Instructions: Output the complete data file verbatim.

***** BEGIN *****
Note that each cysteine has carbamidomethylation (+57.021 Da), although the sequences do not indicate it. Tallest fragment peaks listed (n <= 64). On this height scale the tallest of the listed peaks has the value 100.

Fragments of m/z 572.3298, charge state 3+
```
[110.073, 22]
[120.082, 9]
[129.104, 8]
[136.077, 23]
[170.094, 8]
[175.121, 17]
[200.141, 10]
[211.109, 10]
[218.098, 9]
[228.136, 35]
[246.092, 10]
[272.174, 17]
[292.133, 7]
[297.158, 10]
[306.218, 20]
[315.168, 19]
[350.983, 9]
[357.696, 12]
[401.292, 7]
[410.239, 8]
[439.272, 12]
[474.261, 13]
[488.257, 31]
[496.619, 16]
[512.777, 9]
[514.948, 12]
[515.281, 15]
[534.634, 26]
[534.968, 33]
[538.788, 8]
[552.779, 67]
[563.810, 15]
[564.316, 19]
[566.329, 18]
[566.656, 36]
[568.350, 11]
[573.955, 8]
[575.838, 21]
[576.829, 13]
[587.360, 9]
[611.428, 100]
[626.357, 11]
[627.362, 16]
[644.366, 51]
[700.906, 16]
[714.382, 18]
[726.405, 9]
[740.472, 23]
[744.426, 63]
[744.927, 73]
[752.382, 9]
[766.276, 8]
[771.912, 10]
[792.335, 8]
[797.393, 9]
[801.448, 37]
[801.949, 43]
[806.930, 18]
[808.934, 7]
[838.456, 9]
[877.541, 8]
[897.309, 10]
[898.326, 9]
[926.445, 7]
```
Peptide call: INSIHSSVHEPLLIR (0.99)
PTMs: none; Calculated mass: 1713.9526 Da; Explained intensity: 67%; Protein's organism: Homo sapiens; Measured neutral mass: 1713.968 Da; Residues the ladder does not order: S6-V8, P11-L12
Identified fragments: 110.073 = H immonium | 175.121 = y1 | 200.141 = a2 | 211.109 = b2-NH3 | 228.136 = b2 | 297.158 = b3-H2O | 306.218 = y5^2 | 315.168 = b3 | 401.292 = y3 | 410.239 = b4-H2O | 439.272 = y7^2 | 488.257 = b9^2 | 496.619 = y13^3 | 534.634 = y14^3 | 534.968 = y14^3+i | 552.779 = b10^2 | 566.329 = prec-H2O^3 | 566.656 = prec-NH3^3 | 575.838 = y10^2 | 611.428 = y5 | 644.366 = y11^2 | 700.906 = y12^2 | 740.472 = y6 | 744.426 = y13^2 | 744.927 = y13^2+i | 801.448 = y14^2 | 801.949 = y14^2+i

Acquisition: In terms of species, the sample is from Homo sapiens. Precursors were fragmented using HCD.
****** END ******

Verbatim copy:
Note that each cysteine has carbamidomethylation (+57.021 Da), although the sequences do not indicate it. Tallest fragment peaks listed (n <= 64). On this height scale the tallest of the listed peaks has the value 100.

Fragments of m/z 572.3298, charge state 3+
```
[110.073, 22]
[120.082, 9]
[129.104, 8]
[136.077, 23]
[170.094, 8]
[175.121, 17]
[200.141, 10]
[211.109, 10]
[218.098, 9]
[228.136, 35]
[246.092, 10]
[272.174, 17]
[292.133, 7]
[297.158, 10]
[306.218, 20]
[315.168, 19]
[350.983, 9]
[357.696, 12]
[401.292, 7]
[410.239, 8]
[439.272, 12]
[474.261, 13]
[488.257, 31]
[496.619, 16]
[512.777, 9]
[514.948, 12]
[515.281, 15]
[534.634, 26]
[534.968, 33]
[538.788, 8]
[552.779, 67]
[563.810, 15]
[564.316, 19]
[566.329, 18]
[566.656, 36]
[568.350, 11]
[573.955, 8]
[575.838, 21]
[576.829, 13]
[587.360, 9]
[611.428, 100]
[626.357, 11]
[627.362, 16]
[644.366, 51]
[700.906, 16]
[714.382, 18]
[726.405, 9]
[740.472, 23]
[744.426, 63]
[744.927, 73]
[752.382, 9]
[766.276, 8]
[771.912, 10]
[792.335, 8]
[797.393, 9]
[801.448, 37]
[801.949, 43]
[806.930, 18]
[808.934, 7]
[838.456, 9]
[877.541, 8]
[897.309, 10]
[898.326, 9]
[926.445, 7]
```
Peptide call: INSIHSSVHEPLLIR (0.99)
PTMs: none; Calculated mass: 1713.9526 Da; Explained intensity: 67%; Protein's organism: Homo sapiens; Measured neutral mass: 1713.968 Da; Residues the ladder does not order: S6-V8, P11-L12
Identified fragments: 110.073 = H immonium | 175.121 = y1 | 200.141 = a2 | 211.109 = b2-NH3 | 228.136 = b2 | 297.158 = b3-H2O | 306.218 = y5^2 | 315.168 = b3 | 401.292 = y3 | 410.239 = b4-H2O | 439.272 = y7^2 | 488.257 = b9^2 | 496.619 = y13^3 | 534.634 = y14^3 | 534.968 = y14^3+i | 552.779 = b10^2 | 566.329 = prec-H2O^3 | 566.656 = prec-NH3^3 | 575.838 = y10^2 | 611.428 = y5 | 644.366 = y11^2 | 700.906 = y12^2 | 740.472 = y6 | 744.426 = y13^2 | 744.927 = y13^2+i | 801.448 = y14^2 | 801.949 = y14^2+i

Acquisition: In terms of species, the sample is from Homo sapiens. Precursors were fragmented using HCD.